How do I get my ex to pay off his share of credit card debt?

UPDATED: Aug 18, 2011

Advertiser Disclosure

It’s all about you. We want to help you make the right legal decisions.

We strive to help you make confident insurance and legal decisions. Finding trusted and reliable insurance quotes and legal advice should be easy. This doesn’t influence our content. Our opinions are our own.

Get Legal Help Today

Compare Quotes From Top Companies and Save

secured lock Secured with SHA-256 Encryption

How do I get my ex to pay off his share of credit card debt?

I let my ex-boyfriend use my credit card. Now we aren’t together anymore and don’t want him to have any access to my password nor do I want him to know what I do with my card. He’s refusing to pay if I don’t send him a monthly statement. I feel he doesn’t need to have one since we both know exactly what we owe. He just that he wants to have control over me and see what I do. I would like to know what my rights are? I already sent him all the information for the payments.

Asked on August 18, 2011 New York


SJZ, Member, New York Bar / FreeAdvice Contributing Attorney

Answered 11 years ago | Contributor

The main question is, what was the agreement when you let him use the card? If the agreement was that it was essentially a loan and he would repay, you may enforce that; but if you were letting him use the card as a gift, he has no obligation to repay (for example: if you buy your significant other dinner as a sign of affection, he does not need to repay you for it--it was a gift).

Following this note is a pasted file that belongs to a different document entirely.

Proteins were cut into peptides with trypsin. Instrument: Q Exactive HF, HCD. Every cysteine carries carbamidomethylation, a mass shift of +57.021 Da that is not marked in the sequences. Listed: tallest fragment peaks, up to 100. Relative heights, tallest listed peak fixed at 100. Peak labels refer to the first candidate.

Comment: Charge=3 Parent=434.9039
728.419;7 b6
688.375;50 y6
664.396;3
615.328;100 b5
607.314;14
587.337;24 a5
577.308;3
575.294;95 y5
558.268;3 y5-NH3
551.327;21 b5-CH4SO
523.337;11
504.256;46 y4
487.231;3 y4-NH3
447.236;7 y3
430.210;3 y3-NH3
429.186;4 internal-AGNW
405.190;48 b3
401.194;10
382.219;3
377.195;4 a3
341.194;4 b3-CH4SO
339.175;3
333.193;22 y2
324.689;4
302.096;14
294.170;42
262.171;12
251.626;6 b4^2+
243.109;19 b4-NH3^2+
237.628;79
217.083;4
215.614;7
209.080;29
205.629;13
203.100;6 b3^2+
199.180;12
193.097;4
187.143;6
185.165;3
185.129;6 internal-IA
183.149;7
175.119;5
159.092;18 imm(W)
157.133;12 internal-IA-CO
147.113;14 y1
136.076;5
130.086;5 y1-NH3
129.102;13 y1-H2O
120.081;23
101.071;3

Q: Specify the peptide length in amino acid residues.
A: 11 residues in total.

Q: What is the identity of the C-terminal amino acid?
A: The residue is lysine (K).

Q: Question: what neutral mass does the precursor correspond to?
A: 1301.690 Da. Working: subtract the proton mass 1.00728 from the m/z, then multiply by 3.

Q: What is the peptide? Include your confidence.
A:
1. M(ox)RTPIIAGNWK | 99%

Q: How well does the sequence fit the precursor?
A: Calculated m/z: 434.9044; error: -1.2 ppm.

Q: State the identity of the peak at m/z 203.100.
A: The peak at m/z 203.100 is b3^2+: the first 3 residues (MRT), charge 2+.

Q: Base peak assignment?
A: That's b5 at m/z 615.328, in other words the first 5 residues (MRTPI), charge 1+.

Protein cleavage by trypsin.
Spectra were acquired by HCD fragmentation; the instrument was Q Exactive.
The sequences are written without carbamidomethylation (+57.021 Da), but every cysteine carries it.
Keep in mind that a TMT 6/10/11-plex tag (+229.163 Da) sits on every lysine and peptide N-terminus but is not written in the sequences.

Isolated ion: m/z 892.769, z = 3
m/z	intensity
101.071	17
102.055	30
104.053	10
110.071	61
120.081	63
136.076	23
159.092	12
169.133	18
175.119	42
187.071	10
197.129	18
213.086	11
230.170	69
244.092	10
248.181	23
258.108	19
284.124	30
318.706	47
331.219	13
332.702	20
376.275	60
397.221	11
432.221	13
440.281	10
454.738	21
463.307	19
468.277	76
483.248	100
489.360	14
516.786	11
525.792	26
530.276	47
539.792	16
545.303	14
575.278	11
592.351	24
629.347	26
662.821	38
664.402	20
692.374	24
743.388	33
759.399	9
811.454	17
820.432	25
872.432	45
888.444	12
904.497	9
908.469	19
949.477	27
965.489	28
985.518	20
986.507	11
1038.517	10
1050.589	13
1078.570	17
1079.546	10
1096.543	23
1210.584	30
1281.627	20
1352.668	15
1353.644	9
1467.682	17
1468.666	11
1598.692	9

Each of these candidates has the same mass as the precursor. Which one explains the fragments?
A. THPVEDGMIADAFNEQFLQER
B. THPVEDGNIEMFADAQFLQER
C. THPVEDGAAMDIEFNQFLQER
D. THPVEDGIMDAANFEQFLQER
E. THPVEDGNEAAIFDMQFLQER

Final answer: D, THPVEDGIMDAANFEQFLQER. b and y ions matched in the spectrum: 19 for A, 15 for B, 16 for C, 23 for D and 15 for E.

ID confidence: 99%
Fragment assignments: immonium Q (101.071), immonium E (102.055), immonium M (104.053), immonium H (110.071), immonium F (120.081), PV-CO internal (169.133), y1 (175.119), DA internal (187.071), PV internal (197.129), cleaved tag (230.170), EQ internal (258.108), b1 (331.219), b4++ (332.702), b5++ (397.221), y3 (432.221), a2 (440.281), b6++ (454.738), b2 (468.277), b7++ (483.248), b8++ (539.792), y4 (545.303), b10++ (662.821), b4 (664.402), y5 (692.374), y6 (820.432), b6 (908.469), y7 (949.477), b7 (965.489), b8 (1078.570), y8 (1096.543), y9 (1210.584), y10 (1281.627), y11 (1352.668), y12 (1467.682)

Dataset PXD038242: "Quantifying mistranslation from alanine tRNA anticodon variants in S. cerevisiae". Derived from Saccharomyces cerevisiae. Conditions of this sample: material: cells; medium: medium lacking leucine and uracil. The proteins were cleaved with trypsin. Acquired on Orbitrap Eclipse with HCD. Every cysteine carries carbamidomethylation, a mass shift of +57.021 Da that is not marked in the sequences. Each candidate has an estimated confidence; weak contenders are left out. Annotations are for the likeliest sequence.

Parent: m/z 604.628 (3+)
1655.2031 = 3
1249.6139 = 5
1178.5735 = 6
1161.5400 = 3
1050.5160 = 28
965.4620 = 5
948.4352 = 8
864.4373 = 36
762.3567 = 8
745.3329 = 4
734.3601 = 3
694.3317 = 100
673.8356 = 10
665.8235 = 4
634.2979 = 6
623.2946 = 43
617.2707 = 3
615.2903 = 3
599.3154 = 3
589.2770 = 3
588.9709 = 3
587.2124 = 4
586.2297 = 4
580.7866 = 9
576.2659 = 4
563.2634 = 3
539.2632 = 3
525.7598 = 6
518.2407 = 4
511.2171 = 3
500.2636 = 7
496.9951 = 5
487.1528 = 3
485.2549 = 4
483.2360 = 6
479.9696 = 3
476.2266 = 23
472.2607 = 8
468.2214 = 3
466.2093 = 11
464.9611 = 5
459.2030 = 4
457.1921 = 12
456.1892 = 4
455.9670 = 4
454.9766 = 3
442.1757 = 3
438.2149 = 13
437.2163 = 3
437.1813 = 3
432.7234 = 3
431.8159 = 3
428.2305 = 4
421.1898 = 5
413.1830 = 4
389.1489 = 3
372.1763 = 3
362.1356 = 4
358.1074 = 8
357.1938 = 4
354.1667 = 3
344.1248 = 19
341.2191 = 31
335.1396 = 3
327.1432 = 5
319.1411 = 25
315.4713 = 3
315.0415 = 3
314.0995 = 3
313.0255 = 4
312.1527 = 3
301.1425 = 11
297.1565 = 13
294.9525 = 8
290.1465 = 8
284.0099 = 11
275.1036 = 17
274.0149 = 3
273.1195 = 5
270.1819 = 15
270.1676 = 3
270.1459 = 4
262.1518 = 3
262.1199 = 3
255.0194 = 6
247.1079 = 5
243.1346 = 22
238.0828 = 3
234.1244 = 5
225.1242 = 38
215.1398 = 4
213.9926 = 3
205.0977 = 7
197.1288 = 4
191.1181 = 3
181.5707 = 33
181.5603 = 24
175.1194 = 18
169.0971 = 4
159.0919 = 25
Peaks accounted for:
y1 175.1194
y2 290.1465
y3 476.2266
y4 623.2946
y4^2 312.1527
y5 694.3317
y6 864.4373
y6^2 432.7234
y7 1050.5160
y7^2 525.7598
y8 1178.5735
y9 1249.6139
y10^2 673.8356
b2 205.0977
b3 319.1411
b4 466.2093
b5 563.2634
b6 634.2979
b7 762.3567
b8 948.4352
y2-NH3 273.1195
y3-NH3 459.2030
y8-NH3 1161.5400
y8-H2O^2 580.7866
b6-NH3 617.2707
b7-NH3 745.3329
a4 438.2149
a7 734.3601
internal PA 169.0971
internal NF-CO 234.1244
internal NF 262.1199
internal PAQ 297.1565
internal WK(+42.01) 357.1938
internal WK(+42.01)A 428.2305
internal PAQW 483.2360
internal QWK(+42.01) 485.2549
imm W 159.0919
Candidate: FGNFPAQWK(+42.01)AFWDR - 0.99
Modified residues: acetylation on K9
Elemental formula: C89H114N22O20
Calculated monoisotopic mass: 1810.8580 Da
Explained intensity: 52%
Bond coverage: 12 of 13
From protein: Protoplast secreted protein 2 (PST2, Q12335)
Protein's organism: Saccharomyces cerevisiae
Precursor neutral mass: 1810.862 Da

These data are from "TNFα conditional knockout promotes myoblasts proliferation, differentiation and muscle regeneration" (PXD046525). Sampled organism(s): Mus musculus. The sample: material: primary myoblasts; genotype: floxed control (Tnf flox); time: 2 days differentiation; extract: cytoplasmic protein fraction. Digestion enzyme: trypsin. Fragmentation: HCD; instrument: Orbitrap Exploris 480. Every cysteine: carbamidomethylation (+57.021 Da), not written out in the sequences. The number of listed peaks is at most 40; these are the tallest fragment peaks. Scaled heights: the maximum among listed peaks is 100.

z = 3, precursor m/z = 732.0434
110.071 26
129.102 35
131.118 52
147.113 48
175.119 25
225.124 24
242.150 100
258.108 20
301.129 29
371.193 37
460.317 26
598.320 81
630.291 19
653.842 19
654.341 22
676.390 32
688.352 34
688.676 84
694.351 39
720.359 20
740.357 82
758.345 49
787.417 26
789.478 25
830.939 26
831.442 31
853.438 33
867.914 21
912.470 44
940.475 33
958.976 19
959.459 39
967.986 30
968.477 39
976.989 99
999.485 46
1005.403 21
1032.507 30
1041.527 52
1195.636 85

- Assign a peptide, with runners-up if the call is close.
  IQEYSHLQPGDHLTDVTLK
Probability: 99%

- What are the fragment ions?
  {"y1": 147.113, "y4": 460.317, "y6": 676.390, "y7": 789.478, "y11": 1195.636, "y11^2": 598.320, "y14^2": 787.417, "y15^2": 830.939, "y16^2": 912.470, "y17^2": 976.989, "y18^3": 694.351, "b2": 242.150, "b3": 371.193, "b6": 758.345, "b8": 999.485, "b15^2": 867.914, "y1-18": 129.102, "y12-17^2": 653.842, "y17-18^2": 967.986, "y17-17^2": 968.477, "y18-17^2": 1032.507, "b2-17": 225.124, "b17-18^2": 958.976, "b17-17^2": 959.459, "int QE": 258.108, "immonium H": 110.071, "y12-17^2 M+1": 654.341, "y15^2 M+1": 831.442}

Assuming there was an agreement to repay, as stated, you can enforce it--but will have to sue him for the money if he doesn't repay voluntarily. You'd need to prove the existence and terms of the agreement (including by testifying to it, if it was oral or verbal) and also prove which charges were his. You could try suing in small claims court to reduce the cost. Good luck.

IMPORTANT NOTICE: The Answer(s) provided above are for general information only. The attorney providing the answer was not serving as the attorney for the person submitting the question or in any attorney-client relationship with such person. Laws may vary from state to state, and sometimes change. Tiny variations in the facts, or a fact not set forth in a question, often can change a legal outcome or an attorney's conclusion. Although has verified the attorney was admitted to practice law in at least one jurisdiction, he or she may not be authorized to practice law in the jurisdiction referred to in the question, nor is he or she necessarily experienced in the area of the law involved. Unlike the information in the Answer(s) above, upon which you should NOT rely, for personal advice you can rely upon we suggest you retain an attorney to represent you.

Get Legal Help Today

Find the right lawyer for your legal issue.

secured lock Secured with SHA-256 Encryption